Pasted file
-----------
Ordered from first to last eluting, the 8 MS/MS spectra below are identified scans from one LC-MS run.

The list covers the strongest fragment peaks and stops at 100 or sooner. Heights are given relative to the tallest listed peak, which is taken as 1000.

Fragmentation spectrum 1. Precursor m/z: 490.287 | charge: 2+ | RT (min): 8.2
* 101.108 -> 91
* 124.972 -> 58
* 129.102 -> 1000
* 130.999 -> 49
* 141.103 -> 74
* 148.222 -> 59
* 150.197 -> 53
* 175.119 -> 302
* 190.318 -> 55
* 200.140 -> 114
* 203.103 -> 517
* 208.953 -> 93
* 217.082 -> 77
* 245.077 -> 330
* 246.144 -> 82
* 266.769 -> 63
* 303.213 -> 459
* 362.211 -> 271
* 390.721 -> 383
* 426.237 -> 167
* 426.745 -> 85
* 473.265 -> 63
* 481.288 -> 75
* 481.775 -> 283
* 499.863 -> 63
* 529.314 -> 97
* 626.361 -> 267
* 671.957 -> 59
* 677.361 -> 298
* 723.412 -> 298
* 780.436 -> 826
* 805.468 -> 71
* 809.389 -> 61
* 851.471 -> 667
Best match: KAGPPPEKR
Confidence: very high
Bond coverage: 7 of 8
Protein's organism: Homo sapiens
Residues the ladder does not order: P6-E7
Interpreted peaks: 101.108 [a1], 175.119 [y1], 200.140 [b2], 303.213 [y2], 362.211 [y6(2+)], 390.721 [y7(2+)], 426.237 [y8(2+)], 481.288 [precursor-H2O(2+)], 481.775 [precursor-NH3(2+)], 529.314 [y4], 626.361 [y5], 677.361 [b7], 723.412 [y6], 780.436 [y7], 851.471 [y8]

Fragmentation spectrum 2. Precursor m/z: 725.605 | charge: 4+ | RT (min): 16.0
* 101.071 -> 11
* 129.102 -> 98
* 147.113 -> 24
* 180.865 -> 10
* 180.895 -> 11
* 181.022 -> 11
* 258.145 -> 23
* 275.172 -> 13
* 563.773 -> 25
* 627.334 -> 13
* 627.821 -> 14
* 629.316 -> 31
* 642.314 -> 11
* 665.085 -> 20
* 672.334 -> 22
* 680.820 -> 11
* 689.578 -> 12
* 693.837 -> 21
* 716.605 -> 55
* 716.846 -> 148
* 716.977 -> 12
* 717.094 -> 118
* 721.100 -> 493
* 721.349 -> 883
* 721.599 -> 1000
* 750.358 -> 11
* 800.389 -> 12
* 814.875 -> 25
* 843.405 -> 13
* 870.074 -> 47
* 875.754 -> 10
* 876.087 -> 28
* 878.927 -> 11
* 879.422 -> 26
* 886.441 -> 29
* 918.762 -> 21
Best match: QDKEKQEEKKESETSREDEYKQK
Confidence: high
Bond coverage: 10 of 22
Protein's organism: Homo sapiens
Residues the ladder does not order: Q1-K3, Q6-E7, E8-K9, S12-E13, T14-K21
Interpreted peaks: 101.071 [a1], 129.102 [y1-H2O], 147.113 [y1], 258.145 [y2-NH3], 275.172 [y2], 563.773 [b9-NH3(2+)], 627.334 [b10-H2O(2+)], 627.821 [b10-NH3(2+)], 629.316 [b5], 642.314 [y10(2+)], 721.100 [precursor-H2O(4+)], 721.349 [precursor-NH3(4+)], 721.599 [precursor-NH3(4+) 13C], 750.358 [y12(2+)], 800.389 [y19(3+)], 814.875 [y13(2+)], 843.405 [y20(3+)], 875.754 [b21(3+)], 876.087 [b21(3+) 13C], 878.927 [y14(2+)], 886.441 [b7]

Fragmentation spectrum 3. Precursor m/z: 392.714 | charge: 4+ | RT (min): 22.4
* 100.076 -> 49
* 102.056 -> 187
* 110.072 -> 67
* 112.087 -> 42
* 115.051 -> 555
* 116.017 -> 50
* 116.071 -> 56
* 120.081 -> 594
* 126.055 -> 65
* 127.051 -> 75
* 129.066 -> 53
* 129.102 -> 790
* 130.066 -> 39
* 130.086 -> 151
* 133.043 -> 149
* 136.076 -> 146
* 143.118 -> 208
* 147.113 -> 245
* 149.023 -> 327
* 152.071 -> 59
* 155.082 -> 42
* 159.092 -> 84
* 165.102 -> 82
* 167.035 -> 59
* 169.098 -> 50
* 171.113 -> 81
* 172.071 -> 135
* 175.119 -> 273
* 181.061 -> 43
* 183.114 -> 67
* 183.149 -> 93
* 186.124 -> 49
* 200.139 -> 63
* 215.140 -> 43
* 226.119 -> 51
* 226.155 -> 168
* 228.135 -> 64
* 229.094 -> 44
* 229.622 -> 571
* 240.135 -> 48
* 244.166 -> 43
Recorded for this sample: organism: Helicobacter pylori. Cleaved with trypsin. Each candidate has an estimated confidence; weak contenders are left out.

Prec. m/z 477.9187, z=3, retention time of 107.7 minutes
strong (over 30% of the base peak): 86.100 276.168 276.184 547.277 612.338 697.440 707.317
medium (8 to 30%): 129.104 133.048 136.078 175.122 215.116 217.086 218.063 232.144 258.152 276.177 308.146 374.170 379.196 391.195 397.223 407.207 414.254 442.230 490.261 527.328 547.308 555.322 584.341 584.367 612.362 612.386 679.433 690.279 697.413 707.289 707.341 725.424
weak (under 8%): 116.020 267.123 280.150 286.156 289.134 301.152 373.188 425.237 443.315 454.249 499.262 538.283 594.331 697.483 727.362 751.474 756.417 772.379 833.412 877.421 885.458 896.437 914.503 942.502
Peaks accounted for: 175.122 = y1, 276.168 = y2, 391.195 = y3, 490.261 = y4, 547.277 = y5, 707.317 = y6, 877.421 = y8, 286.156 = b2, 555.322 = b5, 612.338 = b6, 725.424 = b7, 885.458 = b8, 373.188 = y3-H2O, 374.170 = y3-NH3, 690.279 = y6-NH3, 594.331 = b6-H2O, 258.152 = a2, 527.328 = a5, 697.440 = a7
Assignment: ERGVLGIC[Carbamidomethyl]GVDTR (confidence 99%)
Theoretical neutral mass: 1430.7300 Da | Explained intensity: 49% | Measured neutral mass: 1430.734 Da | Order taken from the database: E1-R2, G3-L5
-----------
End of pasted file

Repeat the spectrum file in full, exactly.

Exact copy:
Ordered from first to last eluting, the 8 MS/MS spectra below are identified scans from one LC-MS run.

The list covers the strongest fragment peaks and stops at 100 or sooner. Heights are given relative to the tallest listed peak, which is taken as 1000.

Fragmentation spectrum 1. Precursor m/z: 490.287 | charge: 2+ | RT (min): 8.2
* 101.108 -> 91
* 124.972 -> 58
* 129.102 -> 1000
* 130.999 -> 49
* 141.103 -> 74
* 148.222 -> 59
* 150.197 -> 53
* 175.119 -> 302
* 190.318 -> 55
* 200.140 -> 114
* 203.103 -> 517
* 208.953 -> 93
* 217.082 -> 77
* 245.077 -> 330
* 246.144 -> 82
* 266.769 -> 63
* 303.213 -> 459
* 362.211 -> 271
* 390.721 -> 383
* 426.237 -> 167
* 426.745 -> 85
* 473.265 -> 63
* 481.288 -> 75
* 481.775 -> 283
* 499.863 -> 63
* 529.314 -> 97
* 626.361 -> 267
* 671.957 -> 59
* 677.361 -> 298
* 723.412 -> 298
* 780.436 -> 826
* 805.468 -> 71
* 809.389 -> 61
* 851.471 -> 667
Best match: KAGPPPEKR
Confidence: very high
Bond coverage: 7 of 8
Protein's organism: Homo sapiens
Residues the ladder does not order: P6-E7
Interpreted peaks: 101.108 [a1], 175.119 [y1], 200.140 [b2], 303.213 [y2], 362.211 [y6(2+)], 390.721 [y7(2+)], 426.237 [y8(2+)], 481.288 [precursor-H2O(2+)], 481.775 [precursor-NH3(2+)], 529.314 [y4], 626.361 [y5], 677.361 [b7], 723.412 [y6], 780.436 [y7], 851.471 [y8]

Fragmentation spectrum 2. Precursor m/z: 725.605 | charge: 4+ | RT (min): 16.0
* 101.071 -> 11
* 129.102 -> 98
* 147.113 -> 24
* 180.865 -> 10
* 180.895 -> 11
* 181.022 -> 11
* 258.145 -> 23
* 275.172 -> 13
* 563.773 -> 25
* 627.334 -> 13
* 627.821 -> 14
* 629.316 -> 31
* 642.314 -> 11
* 665.085 -> 20
* 672.334 -> 22
* 680.820 -> 11
* 689.578 -> 12
* 693.837 -> 21
* 716.605 -> 55
* 716.846 -> 148
* 716.977 -> 12
* 717.094 -> 118
* 721.100 -> 493
* 721.349 -> 883
* 721.599 -> 1000
* 750.358 -> 11
* 800.389 -> 12
* 814.875 -> 25
* 843.405 -> 13
* 870.074 -> 47
* 875.754 -> 10
* 876.087 -> 28
* 878.927 -> 11
* 879.422 -> 26
* 886.441 -> 29
* 918.762 -> 21
Best match: QDKEKQEEKKESETSREDEYKQK
Confidence: high
Bond coverage: 10 of 22
Protein's organism: Homo sapiens
Residues the ladder does not order: Q1-K3, Q6-E7, E8-K9, S12-E13, T14-K21
Interpreted peaks: 101.071 [a1], 129.102 [y1-H2O], 147.113 [y1], 258.145 [y2-NH3], 275.172 [y2], 563.773 [b9-NH3(2+)], 627.334 [b10-H2O(2+)], 627.821 [b10-NH3(2+)], 629.316 [b5], 642.314 [y10(2+)], 721.100 [precursor-H2O(4+)], 721.349 [precursor-NH3(4+)], 721.599 [precursor-NH3(4+) 13C], 750.358 [y12(2+)], 800.389 [y19(3+)], 814.875 [y13(2+)], 843.405 [y20(3+)], 875.754 [b21(3+)], 876.087 [b21(3+) 13C], 878.927 [y14(2+)], 886.441 [b7]

Fragmentation spectrum 3. Precursor m/z: 392.714 | charge: 4+ | RT (min): 22.4
* 100.076 -> 49
* 102.056 -> 187
* 110.072 -> 67
* 112.087 -> 42
* 115.051 -> 555
* 116.017 -> 50
* 116.071 -> 56
* 120.081 -> 594
* 126.055 -> 65
* 127.051 -> 75
* 129.066 -> 53
* 129.102 -> 790
* 130.066 -> 39
* 130.086 -> 151
* 133.043 -> 149
* 136.076 -> 146
* 143.118 -> 208
* 147.113 -> 245
* 149.023 -> 327
* 152.071 -> 59
* 155.082 -> 42
* 159.092 -> 84
* 165.102 -> 82
* 167.035 -> 59
* 169.098 -> 50
* 171.113 -> 81
* 172.071 -> 135
* 175.119 -> 273
* 181.061 -> 43
* 183.114 -> 67
* 183.149 -> 93
* 186.124 -> 49
* 200.139 -> 63
* 215.140 -> 43
* 226.119 -> 51
* 226.155 -> 168
* 228.135 -> 64
* 229.094 -> 44
* 229.622 -> 571
* 240.135 -> 48
* 244.166 -> 43
Recorded for this sample: organism: Helicobacter pylori. Cleaved with trypsin. Each candidate has an estimated confidence; weak contenders are left out.

Prec. m/z 477.9187, z=3, retention time of 107.7 minutes
strong (over 30% of the base peak): 86.100 276.168 276.184 547.277 612.338 697.440 707.317
medium (8 to 30%): 129.104 133.048 136.078 175.122 215.116 217.086 218.063 232.144 258.152 276.177 308.146 374.170 379.196 391.195 397.223 407.207 414.254 442.230 490.261 527.328 547.308 555.322 584.341 584.367 612.362 612.386 679.433 690.279 697.413 707.289 707.341 725.424
weak (under 8%): 116.020 267.123 280.150 286.156 289.134 301.152 373.188 425.237 443.315 454.249 499.262 538.283 594.331 697.483 727.362 751.474 756.417 772.379 833.412 877.421 885.458 896.437 914.503 942.502
Peaks accounted for: 175.122 = y1, 276.168 = y2, 391.195 = y3, 490.261 = y4, 547.277 = y5, 707.317 = y6, 877.421 = y8, 286.156 = b2, 555.322 = b5, 612.338 = b6, 725.424 = b7, 885.458 = b8, 373.188 = y3-H2O, 374.170 = y3-NH3, 690.279 = y6-NH3, 594.331 = b6-H2O, 258.152 = a2, 527.328 = a5, 697.440 = a7
Assignment: ERGVLGIC[Carbamidomethyl]GVDTR (confidence 99%)
Theoretical neutral mass: 1430.7300 Da | Explained intensity: 49% | Measured neutral mass: 1430.734 Da | Order taken from the database: E1-R2, G3-L5